Ali battled his way back to somewhere near peak fitness, but suffered defeats to Joe Frazier and Ken Norton, who broke Ali’s jaw on the way to a points loss.
Unbowed, Ali fought on and managed to avenge his defeat to Norton to set up a second bout with Frazier at Madison Square Garden. It was a much closer affair than their first fight, with Ali moving sharply to avoid Frazier’s dangerous left hand. In the end, he won on points and that put him back in the world title picture.
But nobody gave him a chance against the dangerous George Foreman in the famous ‘Rumble in the Jungle’, and that was down to Foreman’s formidable knockout power.
Ali had a plan, though. He formulated the ‘rope-a-dope’ strategy, continually taking refuge on the ropes and allowing his opponent to fire at will. Foreman, visibly confused, laid into Ali at will, and at one point caught him flush with a perfect left hook.
But Ali was unmoved, and at the next clinch famously whispered in Foreman’s ear ‘is that all you got, George?’.
The champion, out on his feet after exerting so much energy, was a sitting duck as Ali came forward, and in the eight round Foreman was knocked out as Ali completed possibly the greatest sporting comeback in history.
Lauda Bares His Scars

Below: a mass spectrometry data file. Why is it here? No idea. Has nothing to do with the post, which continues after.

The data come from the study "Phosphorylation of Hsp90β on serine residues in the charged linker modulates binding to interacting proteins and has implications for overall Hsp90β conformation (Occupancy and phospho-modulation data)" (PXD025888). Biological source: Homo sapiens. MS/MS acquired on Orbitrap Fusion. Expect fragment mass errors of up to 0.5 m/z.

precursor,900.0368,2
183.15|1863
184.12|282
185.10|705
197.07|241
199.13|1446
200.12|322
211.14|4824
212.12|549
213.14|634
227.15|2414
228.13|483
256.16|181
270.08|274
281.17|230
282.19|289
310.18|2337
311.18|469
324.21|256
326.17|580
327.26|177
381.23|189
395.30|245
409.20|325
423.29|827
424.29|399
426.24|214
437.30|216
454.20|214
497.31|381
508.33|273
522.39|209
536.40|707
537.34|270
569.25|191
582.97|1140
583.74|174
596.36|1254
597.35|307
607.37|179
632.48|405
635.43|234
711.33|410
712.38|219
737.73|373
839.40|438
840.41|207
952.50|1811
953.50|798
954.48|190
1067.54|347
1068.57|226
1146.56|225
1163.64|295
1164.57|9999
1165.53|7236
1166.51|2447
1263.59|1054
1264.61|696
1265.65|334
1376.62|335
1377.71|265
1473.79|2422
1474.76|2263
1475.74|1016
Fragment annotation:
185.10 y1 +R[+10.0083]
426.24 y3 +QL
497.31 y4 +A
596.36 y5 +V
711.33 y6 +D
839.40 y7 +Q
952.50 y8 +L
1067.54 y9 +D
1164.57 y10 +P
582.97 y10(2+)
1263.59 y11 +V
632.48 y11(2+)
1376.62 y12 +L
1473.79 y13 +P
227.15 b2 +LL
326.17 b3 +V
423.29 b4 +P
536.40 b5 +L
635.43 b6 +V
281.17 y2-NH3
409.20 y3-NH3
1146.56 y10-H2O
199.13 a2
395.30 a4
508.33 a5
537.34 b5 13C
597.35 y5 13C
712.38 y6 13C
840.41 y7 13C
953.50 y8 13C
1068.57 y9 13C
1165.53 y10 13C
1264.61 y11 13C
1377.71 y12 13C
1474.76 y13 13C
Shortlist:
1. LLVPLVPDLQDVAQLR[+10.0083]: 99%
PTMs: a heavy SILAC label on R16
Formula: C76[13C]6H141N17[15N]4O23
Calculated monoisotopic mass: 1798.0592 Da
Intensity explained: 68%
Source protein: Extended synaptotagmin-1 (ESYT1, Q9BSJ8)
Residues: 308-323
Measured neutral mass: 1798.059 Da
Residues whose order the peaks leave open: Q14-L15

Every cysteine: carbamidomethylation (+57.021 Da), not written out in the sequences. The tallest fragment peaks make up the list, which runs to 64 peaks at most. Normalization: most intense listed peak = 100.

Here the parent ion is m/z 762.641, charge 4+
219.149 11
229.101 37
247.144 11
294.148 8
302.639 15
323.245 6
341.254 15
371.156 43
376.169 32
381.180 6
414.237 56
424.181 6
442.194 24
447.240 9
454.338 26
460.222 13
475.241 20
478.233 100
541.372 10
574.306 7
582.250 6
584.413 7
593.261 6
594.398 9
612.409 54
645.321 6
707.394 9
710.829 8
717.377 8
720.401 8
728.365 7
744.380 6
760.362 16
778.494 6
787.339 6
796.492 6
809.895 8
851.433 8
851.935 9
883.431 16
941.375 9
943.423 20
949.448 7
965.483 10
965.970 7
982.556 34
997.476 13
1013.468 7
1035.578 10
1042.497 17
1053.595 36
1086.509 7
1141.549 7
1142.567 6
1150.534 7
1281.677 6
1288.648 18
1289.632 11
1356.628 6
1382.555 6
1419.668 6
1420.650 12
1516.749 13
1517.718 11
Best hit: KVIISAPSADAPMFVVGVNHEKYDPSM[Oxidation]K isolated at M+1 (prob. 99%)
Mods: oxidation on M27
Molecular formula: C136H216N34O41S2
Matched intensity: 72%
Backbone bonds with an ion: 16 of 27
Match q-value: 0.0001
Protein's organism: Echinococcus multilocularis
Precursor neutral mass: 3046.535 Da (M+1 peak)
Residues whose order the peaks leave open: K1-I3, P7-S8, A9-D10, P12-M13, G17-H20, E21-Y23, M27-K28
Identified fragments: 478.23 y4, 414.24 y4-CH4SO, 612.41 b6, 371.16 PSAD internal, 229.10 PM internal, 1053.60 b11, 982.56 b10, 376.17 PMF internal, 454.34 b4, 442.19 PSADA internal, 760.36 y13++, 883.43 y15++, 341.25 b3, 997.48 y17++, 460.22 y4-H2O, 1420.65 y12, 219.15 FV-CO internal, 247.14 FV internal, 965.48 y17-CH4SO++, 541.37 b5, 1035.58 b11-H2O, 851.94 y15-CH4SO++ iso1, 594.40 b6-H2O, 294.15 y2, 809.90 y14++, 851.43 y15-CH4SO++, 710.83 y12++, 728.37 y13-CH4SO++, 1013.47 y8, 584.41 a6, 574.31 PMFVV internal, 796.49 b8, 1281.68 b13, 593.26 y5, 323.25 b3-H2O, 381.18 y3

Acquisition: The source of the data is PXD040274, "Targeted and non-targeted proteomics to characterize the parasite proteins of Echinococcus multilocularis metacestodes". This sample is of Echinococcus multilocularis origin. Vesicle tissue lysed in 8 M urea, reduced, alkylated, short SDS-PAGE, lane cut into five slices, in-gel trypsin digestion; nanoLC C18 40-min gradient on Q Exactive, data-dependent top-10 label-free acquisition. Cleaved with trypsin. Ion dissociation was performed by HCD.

Talk about overcoming adversity. Back in 1976 Niki Lauda was leading the Formula One world championship, but a freak accident at the old Nurburgring, the site of the German Grand Prix, left Lauda trapped in his car as it burst into flames.
He survived but was left permanently disfigured, and a series of other injuries and ailments forced him to lose the ’76 title to James Hunt; including, notably, the rain-hit Japanese Grand Prix when he was forced to retire after damage to his tear ducts left him unable to blink.
Most mere mortals would have walked away from the spot altogether, but not the Austrian. Wearing his facial scars with pride, he returned in 1977 and won a second world title to cap a fantastic comeback from horrific injuries.
Champion By Nature
In the late 1970s, Bob Champion was one of the most revered jockeys around, and most expected him to win plenty of big titles through the course of his career.